A bronze sculpture of a saddled Spanish conquistador brandishing a pointed spear stared at us as we alighted from our bus. We’ve just evaded the usual 10-hour land trip from Manila to Ilocos Norte, thanks to SEAIR’s newest flight route to Laoag City. But still, the weather outside was a real scorcher and we wanted a roof over our head. According to the books, Fort Ilocandia is the only five-star accommodation this side of the Philippines and I’m more than glad to accept their offered hospitality.
Grand crystal chandeliers illuminated the impressive interiors of the hotel lobby. Framed by dark wood panels, carved balustrades and warm bricks, it exudes an aura of old luxurious turn-of-the century Spanish mansions that Ilocos is known for.
Before we trooped to our rooms, a glass of cold lemonade was graciously given to us and along with it, the most excellent Ilocos empanada I’ve ever tasted. I’ve tried Batac’s famous empanadas before and Vigan’s too, but the ones made by Fort Ilocandia almost reached perfection. If only it was a tad hotter, I would have given it a perfect ten. But nine isn’t a bad score either.
En route to our room, which was quite a walk--Fort Ilocandia is huge--we passed by its photographically famous central fountain. Too bad it wasn’t spouting anything then, we were told that the only time it is opened is during events and special occasions. Oh well.
We forged on, passing arched brick portals and lush gardens. Besides its manicured lawns, the sprawling grounds of Fort Ilocandia include swimming pools (an Olympic-sized one and a kiddie pool), kart racing tracks, horse riding grounds and its very own sunny beach.
I love the interiors of this hotel. Almost everything exudes the orange glow of bricks; and if you’re not seeing bricks, its either the flat white color of the ceiling (which greatly accentuates the materials near it) or the exposed dark tongue and groove wooden planks of the second floor. Antique furniture and old-looking paintings are also a nice touch for that colonial period look.
After a few minutes, we at last reached our room. I’m unsure if we were given a Standard Room (Php5,600.00) or a Deluxe one (Php9,600.00) since we weren’t really the ones who booked them (courtesy of SEAIR, thank you very much!). They both looks a bit the same in pictures, except for the verandah.
Well, we do have a nice verandah that looks out to the central lawn and swimming pool, so I guess it’s the Deluxe one we have (which is too expensive for my backpacking wallet).
Well, this is after all a five-star hotel. And besides the nice-looking room, we also got a fully equipped toilet and bath complete with a bathtub. Not that I have the time to sit luxuriously in the tub though. To be honest, it looks a bit dated, but everything is clean and working as expected.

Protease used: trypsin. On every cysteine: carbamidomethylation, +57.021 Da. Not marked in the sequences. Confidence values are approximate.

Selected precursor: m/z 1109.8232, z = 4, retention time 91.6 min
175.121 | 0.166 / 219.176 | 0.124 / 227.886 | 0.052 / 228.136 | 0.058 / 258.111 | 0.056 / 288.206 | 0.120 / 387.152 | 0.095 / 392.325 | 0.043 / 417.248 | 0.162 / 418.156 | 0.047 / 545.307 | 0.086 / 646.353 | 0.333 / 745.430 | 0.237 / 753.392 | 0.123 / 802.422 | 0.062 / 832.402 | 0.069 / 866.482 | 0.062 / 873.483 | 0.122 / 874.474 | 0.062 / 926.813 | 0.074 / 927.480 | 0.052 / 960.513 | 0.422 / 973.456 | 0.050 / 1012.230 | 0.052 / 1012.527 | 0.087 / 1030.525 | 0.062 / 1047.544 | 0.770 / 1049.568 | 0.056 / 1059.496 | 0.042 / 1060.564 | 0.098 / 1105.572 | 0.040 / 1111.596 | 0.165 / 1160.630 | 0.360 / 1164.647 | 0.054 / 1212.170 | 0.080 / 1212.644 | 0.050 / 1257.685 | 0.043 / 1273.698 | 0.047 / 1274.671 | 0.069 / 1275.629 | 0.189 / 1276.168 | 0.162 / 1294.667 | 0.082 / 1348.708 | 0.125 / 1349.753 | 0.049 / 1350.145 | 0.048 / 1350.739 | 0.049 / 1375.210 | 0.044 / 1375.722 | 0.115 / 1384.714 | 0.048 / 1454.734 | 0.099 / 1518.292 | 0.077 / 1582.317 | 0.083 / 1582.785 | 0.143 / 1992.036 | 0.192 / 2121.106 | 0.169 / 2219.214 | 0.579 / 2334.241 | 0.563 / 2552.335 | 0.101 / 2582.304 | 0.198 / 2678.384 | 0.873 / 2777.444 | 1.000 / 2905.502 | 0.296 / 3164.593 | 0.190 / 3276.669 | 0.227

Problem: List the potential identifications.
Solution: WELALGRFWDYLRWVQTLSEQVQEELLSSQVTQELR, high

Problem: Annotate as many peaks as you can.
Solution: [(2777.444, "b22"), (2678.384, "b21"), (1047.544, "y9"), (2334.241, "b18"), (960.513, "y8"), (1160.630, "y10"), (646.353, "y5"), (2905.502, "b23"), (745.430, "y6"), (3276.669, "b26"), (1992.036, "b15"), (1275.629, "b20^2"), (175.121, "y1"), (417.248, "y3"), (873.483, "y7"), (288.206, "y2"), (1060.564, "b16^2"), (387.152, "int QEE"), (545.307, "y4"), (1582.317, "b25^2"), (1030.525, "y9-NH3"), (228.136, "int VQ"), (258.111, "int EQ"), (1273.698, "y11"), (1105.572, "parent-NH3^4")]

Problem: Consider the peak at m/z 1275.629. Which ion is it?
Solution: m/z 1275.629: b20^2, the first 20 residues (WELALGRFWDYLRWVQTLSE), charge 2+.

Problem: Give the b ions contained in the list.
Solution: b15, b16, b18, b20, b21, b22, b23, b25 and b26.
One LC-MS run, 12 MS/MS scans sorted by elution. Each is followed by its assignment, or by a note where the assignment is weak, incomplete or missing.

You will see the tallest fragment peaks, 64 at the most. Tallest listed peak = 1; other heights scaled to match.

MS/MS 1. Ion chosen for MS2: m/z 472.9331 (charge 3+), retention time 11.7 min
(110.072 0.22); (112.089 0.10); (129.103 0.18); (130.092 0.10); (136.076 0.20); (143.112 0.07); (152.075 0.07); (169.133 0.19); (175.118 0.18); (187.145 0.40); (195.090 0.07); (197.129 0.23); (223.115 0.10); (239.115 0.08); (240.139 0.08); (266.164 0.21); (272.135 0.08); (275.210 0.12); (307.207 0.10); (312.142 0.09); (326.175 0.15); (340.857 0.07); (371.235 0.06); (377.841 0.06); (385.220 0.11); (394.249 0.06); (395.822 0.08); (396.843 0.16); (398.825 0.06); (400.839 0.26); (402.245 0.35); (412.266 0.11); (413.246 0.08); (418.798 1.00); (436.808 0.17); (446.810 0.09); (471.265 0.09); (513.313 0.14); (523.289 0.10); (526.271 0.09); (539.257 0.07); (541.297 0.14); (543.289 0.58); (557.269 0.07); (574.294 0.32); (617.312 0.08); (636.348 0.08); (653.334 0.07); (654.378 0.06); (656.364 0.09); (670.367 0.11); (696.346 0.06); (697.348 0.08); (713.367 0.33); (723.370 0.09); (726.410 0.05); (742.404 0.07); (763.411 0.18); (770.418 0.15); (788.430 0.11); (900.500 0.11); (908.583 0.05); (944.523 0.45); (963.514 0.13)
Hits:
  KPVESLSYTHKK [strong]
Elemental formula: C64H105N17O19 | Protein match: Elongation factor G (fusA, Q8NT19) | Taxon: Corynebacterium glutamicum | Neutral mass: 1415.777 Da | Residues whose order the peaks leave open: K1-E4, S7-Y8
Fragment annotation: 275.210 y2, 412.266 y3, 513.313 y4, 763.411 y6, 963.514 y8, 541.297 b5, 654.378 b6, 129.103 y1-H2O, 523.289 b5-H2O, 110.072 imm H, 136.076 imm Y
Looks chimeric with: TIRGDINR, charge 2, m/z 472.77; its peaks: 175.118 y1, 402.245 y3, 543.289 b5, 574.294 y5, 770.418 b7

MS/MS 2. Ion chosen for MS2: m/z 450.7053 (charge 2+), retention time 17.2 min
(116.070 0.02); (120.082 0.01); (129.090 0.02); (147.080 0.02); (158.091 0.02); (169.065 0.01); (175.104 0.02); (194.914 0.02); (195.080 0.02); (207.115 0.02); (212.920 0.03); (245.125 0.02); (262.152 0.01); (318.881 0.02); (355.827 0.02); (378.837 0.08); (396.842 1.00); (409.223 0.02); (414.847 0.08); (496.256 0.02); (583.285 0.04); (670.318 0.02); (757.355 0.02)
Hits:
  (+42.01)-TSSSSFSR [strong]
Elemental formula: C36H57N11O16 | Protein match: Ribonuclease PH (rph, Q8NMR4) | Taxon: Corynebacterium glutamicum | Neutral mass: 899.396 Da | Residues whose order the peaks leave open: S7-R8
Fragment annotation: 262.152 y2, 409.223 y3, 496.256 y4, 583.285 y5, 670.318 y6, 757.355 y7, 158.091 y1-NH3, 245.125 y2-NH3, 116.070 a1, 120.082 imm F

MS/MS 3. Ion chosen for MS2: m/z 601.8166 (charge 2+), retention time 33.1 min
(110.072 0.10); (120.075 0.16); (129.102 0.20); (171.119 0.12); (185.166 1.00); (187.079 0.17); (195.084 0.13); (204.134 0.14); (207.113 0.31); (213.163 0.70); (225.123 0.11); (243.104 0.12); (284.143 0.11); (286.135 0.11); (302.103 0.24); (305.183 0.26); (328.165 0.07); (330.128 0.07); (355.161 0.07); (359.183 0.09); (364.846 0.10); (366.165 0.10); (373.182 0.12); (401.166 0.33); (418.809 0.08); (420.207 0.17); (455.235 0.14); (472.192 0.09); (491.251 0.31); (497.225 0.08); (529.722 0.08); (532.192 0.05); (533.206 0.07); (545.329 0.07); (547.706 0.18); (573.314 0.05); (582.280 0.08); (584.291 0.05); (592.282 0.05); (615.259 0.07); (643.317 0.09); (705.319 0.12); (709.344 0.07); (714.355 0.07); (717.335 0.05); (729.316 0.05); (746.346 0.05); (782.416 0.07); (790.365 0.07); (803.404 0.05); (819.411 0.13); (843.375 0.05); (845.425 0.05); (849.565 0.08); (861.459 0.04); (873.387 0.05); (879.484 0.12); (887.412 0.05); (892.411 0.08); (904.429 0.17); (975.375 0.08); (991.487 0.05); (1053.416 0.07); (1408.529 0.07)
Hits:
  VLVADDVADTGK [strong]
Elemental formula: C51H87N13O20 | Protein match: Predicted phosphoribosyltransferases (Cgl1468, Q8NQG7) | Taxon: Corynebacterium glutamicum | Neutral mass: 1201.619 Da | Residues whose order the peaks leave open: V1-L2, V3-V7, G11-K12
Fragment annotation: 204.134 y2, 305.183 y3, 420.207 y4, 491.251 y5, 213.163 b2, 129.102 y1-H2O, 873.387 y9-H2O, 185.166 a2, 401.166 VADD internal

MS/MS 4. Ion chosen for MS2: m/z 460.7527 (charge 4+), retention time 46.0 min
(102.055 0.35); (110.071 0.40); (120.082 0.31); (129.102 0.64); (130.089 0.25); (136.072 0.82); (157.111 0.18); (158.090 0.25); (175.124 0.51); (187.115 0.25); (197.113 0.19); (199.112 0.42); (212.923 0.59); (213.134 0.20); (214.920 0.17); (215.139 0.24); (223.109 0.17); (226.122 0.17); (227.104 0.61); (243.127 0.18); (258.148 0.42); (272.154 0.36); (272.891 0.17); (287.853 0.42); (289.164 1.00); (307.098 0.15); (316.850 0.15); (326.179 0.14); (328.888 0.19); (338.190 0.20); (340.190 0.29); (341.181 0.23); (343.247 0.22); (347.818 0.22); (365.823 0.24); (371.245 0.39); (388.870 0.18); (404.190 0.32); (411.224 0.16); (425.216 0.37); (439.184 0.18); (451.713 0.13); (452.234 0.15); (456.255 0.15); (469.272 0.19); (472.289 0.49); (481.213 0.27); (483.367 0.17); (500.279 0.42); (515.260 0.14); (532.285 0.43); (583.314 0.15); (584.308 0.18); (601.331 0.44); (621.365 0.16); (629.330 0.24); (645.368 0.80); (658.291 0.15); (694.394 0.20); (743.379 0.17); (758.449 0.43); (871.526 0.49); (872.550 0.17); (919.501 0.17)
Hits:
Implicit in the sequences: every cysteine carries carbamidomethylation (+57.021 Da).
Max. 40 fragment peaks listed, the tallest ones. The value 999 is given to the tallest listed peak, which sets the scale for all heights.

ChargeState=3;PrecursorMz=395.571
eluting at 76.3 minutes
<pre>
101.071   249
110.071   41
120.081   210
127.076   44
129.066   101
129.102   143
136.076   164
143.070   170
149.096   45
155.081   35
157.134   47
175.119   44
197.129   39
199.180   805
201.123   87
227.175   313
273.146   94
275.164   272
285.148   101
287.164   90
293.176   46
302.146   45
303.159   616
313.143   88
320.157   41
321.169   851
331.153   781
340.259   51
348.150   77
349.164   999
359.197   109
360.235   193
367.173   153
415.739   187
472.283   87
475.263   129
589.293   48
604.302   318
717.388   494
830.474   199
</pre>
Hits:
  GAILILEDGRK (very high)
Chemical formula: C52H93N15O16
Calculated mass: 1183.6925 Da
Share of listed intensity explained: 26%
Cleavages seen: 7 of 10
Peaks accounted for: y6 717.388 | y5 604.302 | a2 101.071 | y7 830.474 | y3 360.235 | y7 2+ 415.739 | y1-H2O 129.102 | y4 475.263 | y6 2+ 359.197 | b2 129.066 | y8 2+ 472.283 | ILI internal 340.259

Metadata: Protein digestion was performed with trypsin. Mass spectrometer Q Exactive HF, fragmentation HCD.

Dinner was held near the fountain area. It was an outdoor buffet consisting of mostly western dishes (dare I ask where the bagnet is!?) and I guess is considered An Event, so the central fountain was turned on. Unfortunately, I was too doggone tired from our raunchy ride at Paoay’s Sand Dunes, I forgot to take a photo of the famous fountain.
A well-traveled friend advised us about ghosts haunting some of the rooms of Fort Ilocandia. I’m not sure if he’s just pulling our leg, but it does get creepy walking the corridors alone at night. To be fair to the hotel, everything is well-lit; it’s really just my over-imaginative and paranoid brain taking over.
But I’m happy to report that there was no need for the Ghostbusters that night and morning shone brightly the next day. There was nothing on itinerary today but to simply hang and let loose. I’m thinking of trying out the pool, or may the beach. But first thing first, I needed my breakfast.
My diet went on hold as I saw a tray-ful of Ilocos longanisa. Okay, I forgive you guys for not including bagnet in the buffet last night. It was the only local fare on the table, but no matter, I can live off these longanisas for an indefinite amount of years.
With renewed energy from the sausages, I braved the heat of the midmorning sun and ventured toward the beach. Since the water is already part of the South China Sea (or Luzon Sea if you’re a patriot), a set of warning levels are posted near the entrance; green for calm waters, yellow for moderate waves and red for strong waves. Swimming is allowed only on the green level.
My keycard wasn’t working as I got back to my room. It seemed that these are time sensitive and it means that my stay at Fort Ilocandia was over (too soon!). But before I gave my room key up, I took a snap of another of the hotel’s more famous photo stops, its grand stairway, and lunched on some more non-Ilocano dishes. Now I’m ready to leave Fort Ilocandia.
Fort Ilocandia Resort
Address: Brgy. 37 Calayab, Laoag City, Ilocos Norte
Contact Numbers: (632) 478-6506 | (632) 478-5315 (0922) 850-5482 | (0916) 772-0001
Room Rates: Click Here
GPS Coordinates: 18.155272,120.521951
View Location on Google Maps: Click Here